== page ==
I mean Ruach. I don't know where I can find Shechinah in the Tanakh, sorry - perhaps you know a verse.
It seems that Ruach is found in Gen 1.2, Psalm 139.7, Zech 4.6.

I guess I also have to ask you: what do you understand of "spirit"?

Offline muman613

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Re: the "holy spirit"
« Reply #3 on: April 09, 2011, 10:52:31 PM »
I mean Ruach. I don't know where I can find Shechinah in the Tanakh, sorry - perhaps you know a verse.
It seems that Ruach is found in Gen 1.2, Psalm 139.7, Zech 4.6.

I guess I also have to ask you: what do you understand of "spirit"?

In the discussion of the Ruach HaKodesh, it is the spirit of inspiration which is granted to prophets and often accessible in dreams. Much Jewish scripture was written with Ruach HaChodesh.

Here is a discussion of where in Tanakh discussion of the Shekinah occurs:

http://ns1.noahidenations.com/noahide-community/torah-portion-talk?start=35

http://www.shemayisrael.com/publicat/hazon/tzedaka/universalshechinah.htm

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I was puzzled, however, by the phrase, “He created solely for His glory.” Does the Infinite and Compassionate One need “glory”? The Creator is not a human being with “ego” needs, so what does it mean when it states that the world was created for His glory?

I found one possible answer when I began to study Torah teachings about the Shechinah, for I discovered that in biblical literature, the Shechinah is known as “kavod Hashem” - the glory of the Compassionate One. For example, the term “glory of Hashem” appears in the story of the Sanctuary which was built by Moses and the Children of Israel in the desert. The Sanctuary was called the “Mishkan” - a term which literally means “dwelling place” - for the Mishkan was to serve as the dwelling place of the Shechinah. When the Shechinah descended to the Mishkan, the Torah states:

“The cloud covered the Tent of the Meeting, and the glory of Hashem filled the Mishkan.” (Exodus 40:34) – “The cloud covered and the Shechinah dwelled therein.” (Commentary of the Sforno)

The ancient Aramaic translation and midrashic commentary known as Targum Yonasan translates "the glory of Hashem filled the Mishkan" as "the glory of the Shechinah filled the Mishkan."

According to Jewish tradition, the Mishkan represents this world, as this world was created to be a Sanctuary for the Shechinah. As the Midrash teaches, “The Mishkan corresponds to the world” (Numbers Rabbah 12:13.)  The glory of the Compassionate One filling the Mishkan therefore represents the beginning of a process that is to eventually lead to the glory of the Compassionate One filling the entire world - a return to the spiritual state of the Garden of Eden, when the Shechinah was fully revealed. As King David proclaimed: "Let His glory fill all the earth, Amen and Amen!" (Psalm 72:19)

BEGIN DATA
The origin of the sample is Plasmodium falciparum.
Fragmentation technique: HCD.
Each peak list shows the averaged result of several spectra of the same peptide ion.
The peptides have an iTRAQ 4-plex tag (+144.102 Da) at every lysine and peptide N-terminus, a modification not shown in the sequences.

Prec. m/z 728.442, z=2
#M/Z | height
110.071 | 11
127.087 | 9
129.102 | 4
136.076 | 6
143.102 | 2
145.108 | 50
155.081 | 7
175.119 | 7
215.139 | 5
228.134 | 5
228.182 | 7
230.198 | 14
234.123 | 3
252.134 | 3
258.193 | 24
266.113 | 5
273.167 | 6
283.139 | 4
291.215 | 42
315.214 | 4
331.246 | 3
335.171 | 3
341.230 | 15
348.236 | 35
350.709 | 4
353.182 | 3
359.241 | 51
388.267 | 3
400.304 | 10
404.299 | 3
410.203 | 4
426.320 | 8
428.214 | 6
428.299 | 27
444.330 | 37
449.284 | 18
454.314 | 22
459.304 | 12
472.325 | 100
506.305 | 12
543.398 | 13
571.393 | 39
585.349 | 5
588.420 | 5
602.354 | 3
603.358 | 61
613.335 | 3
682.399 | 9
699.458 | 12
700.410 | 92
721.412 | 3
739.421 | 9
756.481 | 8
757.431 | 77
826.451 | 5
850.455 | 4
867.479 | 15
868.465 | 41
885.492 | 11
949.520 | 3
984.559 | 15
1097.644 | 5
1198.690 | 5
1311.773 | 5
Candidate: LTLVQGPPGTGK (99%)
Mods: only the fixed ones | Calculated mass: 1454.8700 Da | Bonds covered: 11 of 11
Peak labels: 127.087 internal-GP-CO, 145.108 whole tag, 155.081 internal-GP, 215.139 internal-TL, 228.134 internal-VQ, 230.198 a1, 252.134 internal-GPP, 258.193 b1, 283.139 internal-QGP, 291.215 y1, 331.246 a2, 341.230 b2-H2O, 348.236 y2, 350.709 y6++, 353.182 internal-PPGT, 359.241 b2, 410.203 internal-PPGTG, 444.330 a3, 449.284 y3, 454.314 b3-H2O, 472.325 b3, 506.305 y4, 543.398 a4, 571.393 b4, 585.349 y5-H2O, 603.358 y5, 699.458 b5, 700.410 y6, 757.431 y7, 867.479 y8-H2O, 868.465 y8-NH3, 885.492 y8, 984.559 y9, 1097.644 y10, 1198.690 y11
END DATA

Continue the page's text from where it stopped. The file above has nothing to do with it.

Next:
We can now understand a deeper meaning of the statement: "All that the Holy One, Blessed is He, created in His world, He created solely for His glory." Everything was created to serve as a sanctuary for His Shechinah.

Why, however, is this teaching about the Shechinah the concluding teaching of the sixth chapter of Pirkei Avos, the chapter which discusses the Torah?  What is the relationship of the Shechinah to the Torah that we received at Mount Sinai?  

 
You shall make yourself the Festival of Sukkoth for seven days, when you gather in [the produce] from your threshing floor and your vat.And you shall rejoice in your Festival-you, and your son, and your daughter, and your manservant, and your maidservant, and the Levite, and the stranger, and the orphan, and the widow, who are within your cities
Duet 16:13-14

Offline Kahane-Was-Right BT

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Re: the "holy spirit"
« Reply #4 on: April 10, 2011, 02:41:46 AM »
Do you mean Ruach HaKodesh?

My guess is, he probably didn't.  There is a catholic doctrine that speaks about a "holy spirit" which is not something we believe in.  

And the Jewish term ruach hakodesh is not translated as "holy spirit," for good reason.   Our concept has nothing to do with theirs.   Ruah hakodesh refers to a 'divine inspiration' of sorts.  It is not a theological doctrine.  (Although sometimes the concept is used in the context of theological doctrine).

Offline edu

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Re: the "holy spirit"
« Reply #5 on: April 10, 2011, 04:04:46 AM »
The first 3 words of Tehillim/psalms 139:7 are אנא אלך מרוחך
Radak and Ibn Ezra explain a person can not go anywhere if the ruach of G-d doesn't take him there. So the psalmist asks a rhetorical question, how is it possible for me to go away from your ruach.
In the view of Metzudat Dovid, he understands the words as how can I hide (or go away) from your ruach of anger. In his view, ruach here is sort of a poetic description of G-d's strong displeasure and an intention  to cause damage.

Ruach in Hebrew usually means wind or spirit. I don't have the time to do the research if it has other connotations as well

Offline Zenith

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Re: the "holy spirit"